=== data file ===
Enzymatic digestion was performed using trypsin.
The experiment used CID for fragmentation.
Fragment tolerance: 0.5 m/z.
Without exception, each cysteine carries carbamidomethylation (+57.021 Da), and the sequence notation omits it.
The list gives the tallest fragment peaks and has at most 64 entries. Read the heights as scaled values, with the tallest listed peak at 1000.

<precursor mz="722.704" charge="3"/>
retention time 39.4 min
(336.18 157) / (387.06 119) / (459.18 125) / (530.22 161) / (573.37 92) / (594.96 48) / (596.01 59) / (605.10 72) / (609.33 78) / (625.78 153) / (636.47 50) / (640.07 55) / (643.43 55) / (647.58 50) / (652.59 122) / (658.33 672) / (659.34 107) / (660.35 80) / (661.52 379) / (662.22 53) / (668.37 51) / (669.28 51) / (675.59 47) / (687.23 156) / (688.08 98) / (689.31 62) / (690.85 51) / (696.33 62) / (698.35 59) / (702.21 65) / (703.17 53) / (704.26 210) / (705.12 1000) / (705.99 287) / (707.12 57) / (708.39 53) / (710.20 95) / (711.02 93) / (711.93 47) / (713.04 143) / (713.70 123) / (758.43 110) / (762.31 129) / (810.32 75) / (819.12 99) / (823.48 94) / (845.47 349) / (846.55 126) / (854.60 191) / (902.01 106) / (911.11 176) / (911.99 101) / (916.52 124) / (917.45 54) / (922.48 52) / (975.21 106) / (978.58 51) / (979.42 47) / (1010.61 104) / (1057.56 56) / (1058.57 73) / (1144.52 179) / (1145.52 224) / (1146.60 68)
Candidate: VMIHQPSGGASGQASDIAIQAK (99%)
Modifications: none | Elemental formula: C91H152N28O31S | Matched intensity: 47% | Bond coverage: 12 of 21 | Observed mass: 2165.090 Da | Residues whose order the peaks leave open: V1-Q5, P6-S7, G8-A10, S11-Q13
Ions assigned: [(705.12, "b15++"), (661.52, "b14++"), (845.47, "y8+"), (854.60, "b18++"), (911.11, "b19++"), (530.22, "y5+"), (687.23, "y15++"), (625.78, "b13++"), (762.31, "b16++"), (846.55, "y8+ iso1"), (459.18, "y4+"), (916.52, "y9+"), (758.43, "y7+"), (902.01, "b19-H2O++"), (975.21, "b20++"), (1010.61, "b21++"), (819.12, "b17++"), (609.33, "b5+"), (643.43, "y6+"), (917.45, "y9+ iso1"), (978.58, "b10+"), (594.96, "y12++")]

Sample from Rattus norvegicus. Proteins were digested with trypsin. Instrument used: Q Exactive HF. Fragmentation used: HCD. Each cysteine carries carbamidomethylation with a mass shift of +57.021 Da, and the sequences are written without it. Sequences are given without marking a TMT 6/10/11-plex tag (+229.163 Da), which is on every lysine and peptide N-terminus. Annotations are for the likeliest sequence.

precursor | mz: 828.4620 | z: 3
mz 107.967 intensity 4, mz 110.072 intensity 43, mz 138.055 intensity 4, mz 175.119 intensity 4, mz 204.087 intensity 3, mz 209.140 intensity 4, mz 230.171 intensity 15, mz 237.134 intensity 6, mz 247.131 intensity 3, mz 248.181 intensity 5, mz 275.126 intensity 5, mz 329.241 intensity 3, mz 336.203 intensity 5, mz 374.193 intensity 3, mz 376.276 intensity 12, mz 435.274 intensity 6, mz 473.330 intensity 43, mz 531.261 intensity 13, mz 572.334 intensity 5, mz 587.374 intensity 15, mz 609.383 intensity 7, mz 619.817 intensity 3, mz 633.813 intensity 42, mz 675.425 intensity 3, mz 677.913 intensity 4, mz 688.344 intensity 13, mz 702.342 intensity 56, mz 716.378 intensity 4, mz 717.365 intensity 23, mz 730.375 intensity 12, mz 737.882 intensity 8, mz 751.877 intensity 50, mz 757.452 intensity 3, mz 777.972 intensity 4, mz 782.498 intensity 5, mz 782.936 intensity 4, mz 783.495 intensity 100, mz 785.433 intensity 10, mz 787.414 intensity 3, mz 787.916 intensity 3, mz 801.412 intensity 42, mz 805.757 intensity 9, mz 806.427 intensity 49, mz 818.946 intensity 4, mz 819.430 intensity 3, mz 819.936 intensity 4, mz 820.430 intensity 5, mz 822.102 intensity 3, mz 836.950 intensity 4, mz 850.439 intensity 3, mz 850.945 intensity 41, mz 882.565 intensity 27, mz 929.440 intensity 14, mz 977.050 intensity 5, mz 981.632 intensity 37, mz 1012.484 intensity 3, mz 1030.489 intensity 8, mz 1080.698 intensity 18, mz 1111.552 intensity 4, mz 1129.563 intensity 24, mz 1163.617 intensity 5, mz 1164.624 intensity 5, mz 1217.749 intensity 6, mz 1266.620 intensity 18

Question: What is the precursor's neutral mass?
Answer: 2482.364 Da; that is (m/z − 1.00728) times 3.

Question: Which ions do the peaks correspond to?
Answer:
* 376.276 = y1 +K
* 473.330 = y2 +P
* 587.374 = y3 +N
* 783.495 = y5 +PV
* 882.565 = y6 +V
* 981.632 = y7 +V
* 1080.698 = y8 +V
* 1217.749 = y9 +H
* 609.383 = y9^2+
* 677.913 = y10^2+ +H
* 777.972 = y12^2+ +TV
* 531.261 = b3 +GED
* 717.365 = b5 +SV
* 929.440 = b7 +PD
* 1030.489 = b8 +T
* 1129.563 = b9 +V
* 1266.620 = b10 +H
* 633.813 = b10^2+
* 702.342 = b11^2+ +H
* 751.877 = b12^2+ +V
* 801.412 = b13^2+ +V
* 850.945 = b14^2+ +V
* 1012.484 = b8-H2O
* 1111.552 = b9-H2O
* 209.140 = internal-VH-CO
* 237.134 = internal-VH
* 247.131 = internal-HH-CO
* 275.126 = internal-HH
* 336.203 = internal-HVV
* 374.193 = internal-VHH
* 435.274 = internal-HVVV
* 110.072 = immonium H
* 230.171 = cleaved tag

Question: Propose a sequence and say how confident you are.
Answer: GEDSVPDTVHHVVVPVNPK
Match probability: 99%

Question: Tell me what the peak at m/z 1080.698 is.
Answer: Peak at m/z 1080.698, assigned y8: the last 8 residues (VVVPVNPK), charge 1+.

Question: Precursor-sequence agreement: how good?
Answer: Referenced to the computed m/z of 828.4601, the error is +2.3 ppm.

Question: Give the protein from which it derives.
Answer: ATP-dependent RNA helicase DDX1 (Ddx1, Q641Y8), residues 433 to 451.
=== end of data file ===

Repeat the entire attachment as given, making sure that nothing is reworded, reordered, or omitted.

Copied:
Enzymatic digestion was performed using trypsin.
The experiment used CID for fragmentation.
Fragment tolerance: 0.5 m/z.
Without exception, each cysteine carries carbamidomethylation (+57.021 Da), and the sequence notation omits it.
The list gives the tallest fragment peaks and has at most 64 entries. Read the heights as scaled values, with the tallest listed peak at 1000.

<precursor mz="722.704" charge="3"/>
retention time 39.4 min
(336.18 157) / (387.06 119) / (459.18 125) / (530.22 161) / (573.37 92) / (594.96 48) / (596.01 59) / (605.10 72) / (609.33 78) / (625.78 153) / (636.47 50) / (640.07 55) / (643.43 55) / (647.58 50) / (652.59 122) / (658.33 672) / (659.34 107) / (660.35 80) / (661.52 379) / (662.22 53) / (668.37 51) / (669.28 51) / (675.59 47) / (687.23 156) / (688.08 98) / (689.31 62) / (690.85 51) / (696.33 62) / (698.35 59) / (702.21 65) / (703.17 53) / (704.26 210) / (705.12 1000) / (705.99 287) / (707.12 57) / (708.39 53) / (710.20 95) / (711.02 93) / (711.93 47) / (713.04 143) / (713.70 123) / (758.43 110) / (762.31 129) / (810.32 75) / (819.12 99) / (823.48 94) / (845.47 349) / (846.55 126) / (854.60 191) / (902.01 106) / (911.11 176) / (911.99 101) / (916.52 124) / (917.45 54) / (922.48 52) / (975.21 106) / (978.58 51) / (979.42 47) / (1010.61 104) / (1057.56 56) / (1058.57 73) / (1144.52 179) / (1145.52 224) / (1146.60 68)
Candidate: VMIHQPSGGASGQASDIAIQAK (99%)
Modifications: none | Elemental formula: C91H152N28O31S | Matched intensity: 47% | Bond coverage: 12 of 21 | Observed mass: 2165.090 Da | Residues whose order the peaks leave open: V1-Q5, P6-S7, G8-A10, S11-Q13
Ions assigned: [(705.12, "b15++"), (661.52, "b14++"), (845.47, "y8+"), (854.60, "b18++"), (911.11, "b19++"), (530.22, "y5+"), (687.23, "y15++"), (625.78, "b13++"), (762.31, "b16++"), (846.55, "y8+ iso1"), (459.18, "y4+"), (916.52, "y9+"), (758.43, "y7+"), (902.01, "b19-H2O++"), (975.21, "b20++"), (1010.61, "b21++"), (819.12, "b17++"), (609.33, "b5+"), (643.43, "y6+"), (917.45, "y9+ iso1"), (978.58, "b10+"), (594.96, "y12++")]

Sample from Rattus norvegicus. Proteins were digested with trypsin. Instrument used: Q Exactive HF. Fragmentation used: HCD. Each cysteine carries carbamidomethylation with a mass shift of +57.021 Da, and the sequences are written without it. Sequences are given without marking a TMT 6/10/11-plex tag (+229.163 Da), which is on every lysine and peptide N-terminus. Annotations are for the likeliest sequence.

precursor | mz: 828.4620 | z: 3
mz 107.967 intensity 4, mz 110.072 intensity 43, mz 138.055 intensity 4, mz 175.119 intensity 4, mz 204.087 intensity 3, mz 209.140 intensity 4, mz 230.171 intensity 15, mz 237.134 intensity 6, mz 247.131 intensity 3, mz 248.181 intensity 5, mz 275.126 intensity 5, mz 329.241 intensity 3, mz 336.203 intensity 5, mz 374.193 intensity 3, mz 376.276 intensity 12, mz 435.274 intensity 6, mz 473.330 intensity 43, mz 531.261 intensity 13, mz 572.334 intensity 5, mz 587.374 intensity 15, mz 609.383 intensity 7, mz 619.817 intensity 3, mz 633.813 intensity 42, mz 675.425 intensity 3, mz 677.913 intensity 4, mz 688.344 intensity 13, mz 702.342 intensity 56, mz 716.378 intensity 4, mz 717.365 intensity 23, mz 730.375 intensity 12, mz 737.882 intensity 8, mz 751.877 intensity 50, mz 757.452 intensity 3, mz 777.972 intensity 4, mz 782.498 intensity 5, mz 782.936 intensity 4, mz 783.495 intensity 100, mz 785.433 intensity 10, mz 787.414 intensity 3, mz 787.916 intensity 3, mz 801.412 intensity 42, mz 805.757 intensity 9, mz 806.427 intensity 49, mz 818.946 intensity 4, mz 819.430 intensity 3, mz 819.936 intensity 4, mz 820.430 intensity 5, mz 822.102 intensity 3, mz 836.950 intensity 4, mz 850.439 intensity 3, mz 850.945 intensity 41, mz 882.565 intensity 27, mz 929.440 intensity 14, mz 977.050 intensity 5, mz 981.632 intensity 37, mz 1012.484 intensity 3, mz 1030.489 intensity 8, mz 1080.698 intensity 18, mz 1111.552 intensity 4, mz 1129.563 intensity 24, mz 1163.617 intensity 5, mz 1164.624 intensity 5, mz 1217.749 intensity 6, mz 1266.620 intensity 18

Question: What is the precursor's neutral mass?
Answer: 2482.364 Da; that is (m/z − 1.00728) times 3.

Question: Which ions do the peaks correspond to?
Answer:
* 376.276 = y1 +K
* 473.330 = y2 +P
* 587.374 = y3 +N
* 783.495 = y5 +PV
* 882.565 = y6 +V
* 981.632 = y7 +V
* 1080.698 = y8 +V
* 1217.749 = y9 +H
* 609.383 = y9^2+
* 677.913 = y10^2+ +H
* 777.972 = y12^2+ +TV
* 531.261 = b3 +GED
* 717.365 = b5 +SV
* 929.440 = b7 +PD
* 1030.489 = b8 +T
* 1129.563 = b9 +V
* 1266.620 = b10 +H
* 633.813 = b10^2+
* 702.342 = b11^2+ +H
* 751.877 = b12^2+ +V
* 801.412 = b13^2+ +V
* 850.945 = b14^2+ +V
* 1012.484 = b8-H2O
* 1111.552 = b9-H2O
* 209.140 = internal-VH-CO
* 237.134 = internal-VH
* 247.131 = internal-HH-CO
* 275.126 = internal-HH
* 336.203 = internal-HVV
* 374.193 = internal-VHH
* 435.274 = internal-HVVV
* 110.072 = immonium H
* 230.171 = cleaved tag

Question: Propose a sequence and say how confident you are.
Answer: GEDSVPDTVHHVVVPVNPK
Match probability: 99%

Question: Tell me what the peak at m/z 1080.698 is.
Answer: Peak at m/z 1080.698, assigned y8: the last 8 residues (VVVPVNPK), charge 1+.

Question: Precursor-sequence agreement: how good?
Answer: Referenced to the computed m/z of 828.4601, the error is +2.3 ppm.

Question: Give the protein from which it derives.
Answer: ATP-dependent RNA helicase DDX1 (Ddx1, Q641Y8), residues 433 to 451.